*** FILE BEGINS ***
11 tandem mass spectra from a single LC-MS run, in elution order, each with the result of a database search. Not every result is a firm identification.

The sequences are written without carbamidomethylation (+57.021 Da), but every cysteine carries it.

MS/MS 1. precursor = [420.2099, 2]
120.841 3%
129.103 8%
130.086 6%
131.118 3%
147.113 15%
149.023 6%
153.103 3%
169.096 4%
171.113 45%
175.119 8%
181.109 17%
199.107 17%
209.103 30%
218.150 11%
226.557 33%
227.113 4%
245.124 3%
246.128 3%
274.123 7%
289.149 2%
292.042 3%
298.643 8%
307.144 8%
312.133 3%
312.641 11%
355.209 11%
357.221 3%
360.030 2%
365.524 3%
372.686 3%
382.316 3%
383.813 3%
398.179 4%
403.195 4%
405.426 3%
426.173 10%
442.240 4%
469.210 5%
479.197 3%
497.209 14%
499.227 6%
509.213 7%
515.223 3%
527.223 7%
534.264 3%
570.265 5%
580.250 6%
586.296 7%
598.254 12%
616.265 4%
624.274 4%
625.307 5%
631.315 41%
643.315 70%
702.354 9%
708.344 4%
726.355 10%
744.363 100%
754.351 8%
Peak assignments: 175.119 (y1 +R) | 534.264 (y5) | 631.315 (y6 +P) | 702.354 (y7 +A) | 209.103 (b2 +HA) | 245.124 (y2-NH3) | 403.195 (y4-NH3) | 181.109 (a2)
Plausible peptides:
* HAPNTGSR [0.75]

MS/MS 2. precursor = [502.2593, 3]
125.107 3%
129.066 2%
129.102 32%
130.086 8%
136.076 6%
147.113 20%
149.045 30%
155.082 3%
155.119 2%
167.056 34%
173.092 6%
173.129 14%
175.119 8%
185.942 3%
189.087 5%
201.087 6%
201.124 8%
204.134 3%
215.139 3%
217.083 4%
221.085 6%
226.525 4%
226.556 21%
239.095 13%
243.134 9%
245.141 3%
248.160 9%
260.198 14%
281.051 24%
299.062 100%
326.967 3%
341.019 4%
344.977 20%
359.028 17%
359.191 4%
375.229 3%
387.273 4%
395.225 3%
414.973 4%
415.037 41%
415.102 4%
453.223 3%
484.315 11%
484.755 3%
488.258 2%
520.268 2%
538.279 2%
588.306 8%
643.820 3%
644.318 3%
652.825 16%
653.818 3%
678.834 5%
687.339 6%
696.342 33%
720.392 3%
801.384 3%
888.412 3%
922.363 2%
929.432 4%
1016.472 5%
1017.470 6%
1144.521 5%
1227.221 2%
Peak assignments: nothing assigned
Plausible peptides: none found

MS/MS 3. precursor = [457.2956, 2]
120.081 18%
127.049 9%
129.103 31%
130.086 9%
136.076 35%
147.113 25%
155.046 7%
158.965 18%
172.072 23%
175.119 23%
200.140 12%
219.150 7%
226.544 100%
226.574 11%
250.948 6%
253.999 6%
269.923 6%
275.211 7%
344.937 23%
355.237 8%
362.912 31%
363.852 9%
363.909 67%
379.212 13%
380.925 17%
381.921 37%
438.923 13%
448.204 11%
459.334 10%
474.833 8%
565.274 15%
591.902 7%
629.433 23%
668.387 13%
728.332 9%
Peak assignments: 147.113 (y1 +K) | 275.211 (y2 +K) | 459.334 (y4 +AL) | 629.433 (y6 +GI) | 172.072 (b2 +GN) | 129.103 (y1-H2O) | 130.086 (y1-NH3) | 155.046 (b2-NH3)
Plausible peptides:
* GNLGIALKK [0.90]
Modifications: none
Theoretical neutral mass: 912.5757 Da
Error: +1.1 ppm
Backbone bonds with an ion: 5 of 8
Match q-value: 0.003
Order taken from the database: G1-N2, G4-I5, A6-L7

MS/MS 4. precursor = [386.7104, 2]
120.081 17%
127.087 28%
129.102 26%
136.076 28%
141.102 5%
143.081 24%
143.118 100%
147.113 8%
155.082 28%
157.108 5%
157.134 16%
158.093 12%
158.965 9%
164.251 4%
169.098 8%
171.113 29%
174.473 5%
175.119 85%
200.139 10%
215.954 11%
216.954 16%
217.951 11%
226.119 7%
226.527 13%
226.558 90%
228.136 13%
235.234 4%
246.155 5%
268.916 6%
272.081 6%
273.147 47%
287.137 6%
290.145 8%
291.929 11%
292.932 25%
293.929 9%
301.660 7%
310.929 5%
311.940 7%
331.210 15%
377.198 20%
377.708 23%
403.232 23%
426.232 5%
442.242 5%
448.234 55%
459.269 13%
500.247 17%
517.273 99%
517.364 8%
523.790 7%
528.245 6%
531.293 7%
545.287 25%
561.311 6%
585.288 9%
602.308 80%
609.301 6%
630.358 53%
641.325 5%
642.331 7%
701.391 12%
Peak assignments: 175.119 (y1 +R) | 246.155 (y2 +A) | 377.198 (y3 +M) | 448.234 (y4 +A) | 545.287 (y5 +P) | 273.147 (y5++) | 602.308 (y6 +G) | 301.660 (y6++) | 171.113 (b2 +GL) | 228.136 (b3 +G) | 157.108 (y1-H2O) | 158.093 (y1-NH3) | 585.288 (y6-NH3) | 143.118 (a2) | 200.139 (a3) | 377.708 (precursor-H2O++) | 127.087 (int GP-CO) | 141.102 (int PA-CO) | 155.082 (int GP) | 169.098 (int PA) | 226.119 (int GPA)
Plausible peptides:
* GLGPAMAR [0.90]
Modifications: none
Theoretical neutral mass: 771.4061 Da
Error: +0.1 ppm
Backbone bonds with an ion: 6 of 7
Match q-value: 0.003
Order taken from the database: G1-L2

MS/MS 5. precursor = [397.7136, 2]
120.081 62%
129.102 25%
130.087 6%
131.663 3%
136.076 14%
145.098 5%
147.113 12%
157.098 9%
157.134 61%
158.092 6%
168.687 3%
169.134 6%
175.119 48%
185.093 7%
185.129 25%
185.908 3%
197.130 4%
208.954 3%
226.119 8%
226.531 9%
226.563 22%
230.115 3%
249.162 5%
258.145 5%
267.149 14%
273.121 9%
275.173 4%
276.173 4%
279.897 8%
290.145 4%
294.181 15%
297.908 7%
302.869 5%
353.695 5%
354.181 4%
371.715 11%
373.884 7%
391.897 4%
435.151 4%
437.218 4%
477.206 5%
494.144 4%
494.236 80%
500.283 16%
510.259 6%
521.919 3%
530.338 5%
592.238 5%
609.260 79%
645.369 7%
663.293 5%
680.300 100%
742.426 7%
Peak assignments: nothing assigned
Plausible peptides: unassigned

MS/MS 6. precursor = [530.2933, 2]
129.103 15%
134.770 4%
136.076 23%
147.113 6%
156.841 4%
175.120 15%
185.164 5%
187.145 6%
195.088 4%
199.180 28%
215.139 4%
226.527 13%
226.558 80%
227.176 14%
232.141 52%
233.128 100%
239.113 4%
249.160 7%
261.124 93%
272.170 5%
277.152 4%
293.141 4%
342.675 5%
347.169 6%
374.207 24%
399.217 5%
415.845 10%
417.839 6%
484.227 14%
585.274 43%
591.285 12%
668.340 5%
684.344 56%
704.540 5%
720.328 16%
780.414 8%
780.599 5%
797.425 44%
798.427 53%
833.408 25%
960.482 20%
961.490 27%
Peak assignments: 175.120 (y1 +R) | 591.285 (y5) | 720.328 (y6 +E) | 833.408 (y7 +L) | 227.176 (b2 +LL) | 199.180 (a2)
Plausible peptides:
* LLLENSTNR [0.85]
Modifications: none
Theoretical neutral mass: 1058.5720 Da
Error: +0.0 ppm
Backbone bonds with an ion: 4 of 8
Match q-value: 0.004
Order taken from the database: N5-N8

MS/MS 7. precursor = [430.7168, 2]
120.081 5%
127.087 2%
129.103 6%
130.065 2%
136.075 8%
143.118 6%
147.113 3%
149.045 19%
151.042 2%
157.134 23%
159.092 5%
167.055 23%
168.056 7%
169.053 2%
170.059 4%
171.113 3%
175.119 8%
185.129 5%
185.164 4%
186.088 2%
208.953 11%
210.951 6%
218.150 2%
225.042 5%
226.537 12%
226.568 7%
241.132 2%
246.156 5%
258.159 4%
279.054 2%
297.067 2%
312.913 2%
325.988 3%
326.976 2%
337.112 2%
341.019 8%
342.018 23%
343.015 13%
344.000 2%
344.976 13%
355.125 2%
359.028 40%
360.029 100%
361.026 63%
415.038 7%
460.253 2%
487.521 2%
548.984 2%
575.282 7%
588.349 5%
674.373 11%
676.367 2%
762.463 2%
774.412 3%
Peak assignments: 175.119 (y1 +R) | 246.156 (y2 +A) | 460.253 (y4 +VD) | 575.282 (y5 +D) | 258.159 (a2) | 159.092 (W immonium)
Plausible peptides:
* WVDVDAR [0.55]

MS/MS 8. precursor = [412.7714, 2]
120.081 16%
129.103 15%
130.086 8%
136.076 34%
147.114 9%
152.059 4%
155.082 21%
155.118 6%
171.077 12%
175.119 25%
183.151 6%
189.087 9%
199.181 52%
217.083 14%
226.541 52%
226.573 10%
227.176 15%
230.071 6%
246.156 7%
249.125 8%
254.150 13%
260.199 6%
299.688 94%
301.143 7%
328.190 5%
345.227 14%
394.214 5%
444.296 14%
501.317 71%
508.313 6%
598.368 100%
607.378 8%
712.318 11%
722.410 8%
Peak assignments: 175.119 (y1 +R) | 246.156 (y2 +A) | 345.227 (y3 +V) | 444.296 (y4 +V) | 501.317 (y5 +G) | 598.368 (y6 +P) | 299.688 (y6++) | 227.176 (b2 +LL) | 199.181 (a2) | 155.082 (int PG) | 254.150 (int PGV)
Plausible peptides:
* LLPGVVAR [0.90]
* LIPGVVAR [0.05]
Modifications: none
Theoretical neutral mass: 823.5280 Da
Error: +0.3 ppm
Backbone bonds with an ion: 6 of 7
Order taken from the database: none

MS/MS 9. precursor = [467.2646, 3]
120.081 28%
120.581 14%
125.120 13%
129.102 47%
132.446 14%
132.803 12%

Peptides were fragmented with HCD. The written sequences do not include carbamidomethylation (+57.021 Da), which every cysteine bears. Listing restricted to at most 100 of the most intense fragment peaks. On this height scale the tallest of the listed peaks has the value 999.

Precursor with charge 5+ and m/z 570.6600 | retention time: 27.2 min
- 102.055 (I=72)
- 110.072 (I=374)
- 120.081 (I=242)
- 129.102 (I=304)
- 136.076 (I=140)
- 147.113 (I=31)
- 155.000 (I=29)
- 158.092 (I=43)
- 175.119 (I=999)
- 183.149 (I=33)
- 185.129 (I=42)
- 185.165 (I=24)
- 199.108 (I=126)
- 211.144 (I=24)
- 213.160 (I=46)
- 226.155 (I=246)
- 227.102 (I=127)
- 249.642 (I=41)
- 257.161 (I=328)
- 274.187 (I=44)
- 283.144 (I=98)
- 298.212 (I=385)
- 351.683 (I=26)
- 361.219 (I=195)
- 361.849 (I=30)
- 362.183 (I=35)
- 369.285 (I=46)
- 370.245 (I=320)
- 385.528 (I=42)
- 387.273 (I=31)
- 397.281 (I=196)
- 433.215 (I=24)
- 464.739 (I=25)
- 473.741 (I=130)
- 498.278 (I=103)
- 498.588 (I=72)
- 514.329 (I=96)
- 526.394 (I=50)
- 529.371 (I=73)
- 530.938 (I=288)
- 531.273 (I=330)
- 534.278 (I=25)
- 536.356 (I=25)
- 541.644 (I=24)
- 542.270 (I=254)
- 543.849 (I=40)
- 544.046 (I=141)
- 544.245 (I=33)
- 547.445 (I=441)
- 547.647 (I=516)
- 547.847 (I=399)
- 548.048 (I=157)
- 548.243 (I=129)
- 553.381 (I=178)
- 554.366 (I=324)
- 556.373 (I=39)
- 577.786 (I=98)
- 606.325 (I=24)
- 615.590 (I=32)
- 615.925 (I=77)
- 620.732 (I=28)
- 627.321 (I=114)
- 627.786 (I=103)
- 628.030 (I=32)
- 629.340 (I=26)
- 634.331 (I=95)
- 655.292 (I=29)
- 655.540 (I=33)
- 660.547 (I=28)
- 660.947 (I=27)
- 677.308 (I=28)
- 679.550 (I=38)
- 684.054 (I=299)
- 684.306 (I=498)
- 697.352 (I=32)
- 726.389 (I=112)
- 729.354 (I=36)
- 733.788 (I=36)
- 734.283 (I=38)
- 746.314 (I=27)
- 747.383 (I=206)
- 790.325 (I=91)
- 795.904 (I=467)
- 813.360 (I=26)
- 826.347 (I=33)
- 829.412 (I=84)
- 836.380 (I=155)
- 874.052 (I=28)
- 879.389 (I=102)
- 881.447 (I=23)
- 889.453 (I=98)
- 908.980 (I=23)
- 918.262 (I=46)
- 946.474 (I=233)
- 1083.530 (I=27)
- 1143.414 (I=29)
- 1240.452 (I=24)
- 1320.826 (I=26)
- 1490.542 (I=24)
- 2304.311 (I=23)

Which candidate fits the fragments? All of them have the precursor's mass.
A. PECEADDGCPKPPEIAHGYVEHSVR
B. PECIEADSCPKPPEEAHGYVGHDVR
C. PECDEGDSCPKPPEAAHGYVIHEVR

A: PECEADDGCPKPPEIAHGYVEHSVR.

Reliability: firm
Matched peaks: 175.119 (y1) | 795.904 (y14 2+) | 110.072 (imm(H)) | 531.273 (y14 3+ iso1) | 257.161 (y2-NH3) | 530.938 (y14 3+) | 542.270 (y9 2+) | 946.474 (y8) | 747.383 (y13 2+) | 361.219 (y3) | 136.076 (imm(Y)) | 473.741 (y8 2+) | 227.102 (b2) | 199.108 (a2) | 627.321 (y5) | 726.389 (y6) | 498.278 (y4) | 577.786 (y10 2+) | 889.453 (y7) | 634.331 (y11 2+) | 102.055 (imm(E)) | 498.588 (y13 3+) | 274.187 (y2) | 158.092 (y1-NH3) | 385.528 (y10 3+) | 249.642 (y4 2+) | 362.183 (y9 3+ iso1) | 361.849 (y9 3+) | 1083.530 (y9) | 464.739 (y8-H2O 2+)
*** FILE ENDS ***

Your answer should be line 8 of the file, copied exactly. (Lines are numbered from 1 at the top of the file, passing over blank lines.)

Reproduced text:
147.113 15%